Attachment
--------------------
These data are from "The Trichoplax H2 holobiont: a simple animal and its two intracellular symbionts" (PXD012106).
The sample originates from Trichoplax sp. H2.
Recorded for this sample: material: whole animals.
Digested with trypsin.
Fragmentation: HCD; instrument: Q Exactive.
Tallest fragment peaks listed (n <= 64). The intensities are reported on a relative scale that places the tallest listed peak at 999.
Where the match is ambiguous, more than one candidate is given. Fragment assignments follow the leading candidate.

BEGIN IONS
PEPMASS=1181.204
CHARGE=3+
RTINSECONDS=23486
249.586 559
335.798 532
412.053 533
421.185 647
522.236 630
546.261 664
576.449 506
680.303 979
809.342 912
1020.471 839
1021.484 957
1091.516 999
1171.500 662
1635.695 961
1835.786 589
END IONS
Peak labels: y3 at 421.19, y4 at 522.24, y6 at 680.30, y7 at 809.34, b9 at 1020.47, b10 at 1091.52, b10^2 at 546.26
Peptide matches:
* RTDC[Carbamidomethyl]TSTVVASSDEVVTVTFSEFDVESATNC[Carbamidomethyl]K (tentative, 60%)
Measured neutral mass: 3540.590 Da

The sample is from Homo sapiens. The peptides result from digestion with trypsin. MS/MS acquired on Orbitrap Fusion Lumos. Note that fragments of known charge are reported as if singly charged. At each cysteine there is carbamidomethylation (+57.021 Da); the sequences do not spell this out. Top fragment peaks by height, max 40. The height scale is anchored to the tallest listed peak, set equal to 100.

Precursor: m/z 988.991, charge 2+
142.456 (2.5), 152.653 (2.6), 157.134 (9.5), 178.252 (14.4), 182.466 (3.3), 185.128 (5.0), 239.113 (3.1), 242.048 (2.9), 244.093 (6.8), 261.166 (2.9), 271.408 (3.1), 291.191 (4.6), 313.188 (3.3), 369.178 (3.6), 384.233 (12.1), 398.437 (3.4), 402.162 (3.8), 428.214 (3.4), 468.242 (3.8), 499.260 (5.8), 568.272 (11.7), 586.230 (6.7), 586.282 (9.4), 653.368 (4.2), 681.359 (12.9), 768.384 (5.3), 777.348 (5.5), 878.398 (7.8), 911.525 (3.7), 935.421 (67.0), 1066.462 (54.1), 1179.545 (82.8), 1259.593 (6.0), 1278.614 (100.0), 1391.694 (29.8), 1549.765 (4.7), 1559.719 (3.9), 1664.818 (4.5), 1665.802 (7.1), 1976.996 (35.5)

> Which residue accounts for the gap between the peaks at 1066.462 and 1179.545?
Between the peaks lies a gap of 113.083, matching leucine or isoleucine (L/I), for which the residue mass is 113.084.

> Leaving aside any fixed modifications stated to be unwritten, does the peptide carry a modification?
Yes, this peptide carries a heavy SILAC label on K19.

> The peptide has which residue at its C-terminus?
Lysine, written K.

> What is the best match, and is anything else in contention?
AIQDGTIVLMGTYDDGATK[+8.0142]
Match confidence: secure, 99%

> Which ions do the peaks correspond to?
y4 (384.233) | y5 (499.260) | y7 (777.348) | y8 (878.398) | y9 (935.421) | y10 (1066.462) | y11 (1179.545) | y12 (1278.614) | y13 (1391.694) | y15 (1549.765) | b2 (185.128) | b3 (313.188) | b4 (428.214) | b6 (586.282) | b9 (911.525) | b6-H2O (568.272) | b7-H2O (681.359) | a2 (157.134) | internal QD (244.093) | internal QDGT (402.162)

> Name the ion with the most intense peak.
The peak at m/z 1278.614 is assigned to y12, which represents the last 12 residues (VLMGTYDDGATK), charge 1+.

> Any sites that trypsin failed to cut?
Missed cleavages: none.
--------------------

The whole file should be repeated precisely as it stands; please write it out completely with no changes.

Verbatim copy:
These data are from "The Trichoplax H2 holobiont: a simple animal and its two intracellular symbionts" (PXD012106).
The sample originates from Trichoplax sp. H2.
Recorded for this sample: material: whole animals.
Digested with trypsin.
Fragmentation: HCD; instrument: Q Exactive.
Tallest fragment peaks listed (n <= 64). The intensities are reported on a relative scale that places the tallest listed peak at 999.
Where the match is ambiguous, more than one candidate is given. Fragment assignments follow the leading candidate.

BEGIN IONS
PEPMASS=1181.204
CHARGE=3+
RTINSECONDS=23486
249.586 559
335.798 532
412.053 533
421.185 647
522.236 630
546.261 664
576.449 506
680.303 979
809.342 912
1020.471 839
1021.484 957
1091.516 999
1171.500 662
1635.695 961
1835.786 589
END IONS
Peak labels: y3 at 421.19, y4 at 522.24, y6 at 680.30, y7 at 809.34, b9 at 1020.47, b10 at 1091.52, b10^2 at 546.26
Peptide matches:
* RTDC[Carbamidomethyl]TSTVVASSDEVVTVTFSEFDVESATNC[Carbamidomethyl]K (tentative, 60%)
Measured neutral mass: 3540.590 Da

The sample is from Homo sapiens. The peptides result from digestion with trypsin. MS/MS acquired on Orbitrap Fusion Lumos. Note that fragments of known charge are reported as if singly charged. At each cysteine there is carbamidomethylation (+57.021 Da); the sequences do not spell this out. Top fragment peaks by height, max 40. The height scale is anchored to the tallest listed peak, set equal to 100.

Precursor: m/z 988.991, charge 2+
142.456 (2.5), 152.653 (2.6), 157.134 (9.5), 178.252 (14.4), 182.466 (3.3), 185.128 (5.0), 239.113 (3.1), 242.048 (2.9), 244.093 (6.8), 261.166 (2.9), 271.408 (3.1), 291.191 (4.6), 313.188 (3.3), 369.178 (3.6), 384.233 (12.1), 398.437 (3.4), 402.162 (3.8), 428.214 (3.4), 468.242 (3.8), 499.260 (5.8), 568.272 (11.7), 586.230 (6.7), 586.282 (9.4), 653.368 (4.2), 681.359 (12.9), 768.384 (5.3), 777.348 (5.5), 878.398 (7.8), 911.525 (3.7), 935.421 (67.0), 1066.462 (54.1), 1179.545 (82.8), 1259.593 (6.0), 1278.614 (100.0), 1391.694 (29.8), 1549.765 (4.7), 1559.719 (3.9), 1664.818 (4.5), 1665.802 (7.1), 1976.996 (35.5)

> Which residue accounts for the gap between the peaks at 1066.462 and 1179.545?
Between the peaks lies a gap of 113.083, matching leucine or isoleucine (L/I), for which the residue mass is 113.084.

> Leaving aside any fixed modifications stated to be unwritten, does the peptide carry a modification?
Yes, this peptide carries a heavy SILAC label on K19.

> The peptide has which residue at its C-terminus?
Lysine, written K.

> What is the best match, and is anything else in contention?
AIQDGTIVLMGTYDDGATK[+8.0142]
Match confidence: secure, 99%

> Which ions do the peaks correspond to?
y4 (384.233) | y5 (499.260) | y7 (777.348) | y8 (878.398) | y9 (935.421) | y10 (1066.462) | y11 (1179.545) | y12 (1278.614) | y13 (1391.694) | y15 (1549.765) | b2 (185.128) | b3 (313.188) | b4 (428.214) | b6 (586.282) | b9 (911.525) | b6-H2O (568.272) | b7-H2O (681.359) | a2 (157.134) | internal QD (244.093) | internal QDGT (402.162)

> Name the ion with the most intense peak.
The peak at m/z 1278.614 is assigned to y12, which represents the last 12 residues (VLMGTYDDGATK), charge 1+.

> Any sites that trypsin failed to cut?
Missed cleavages: none.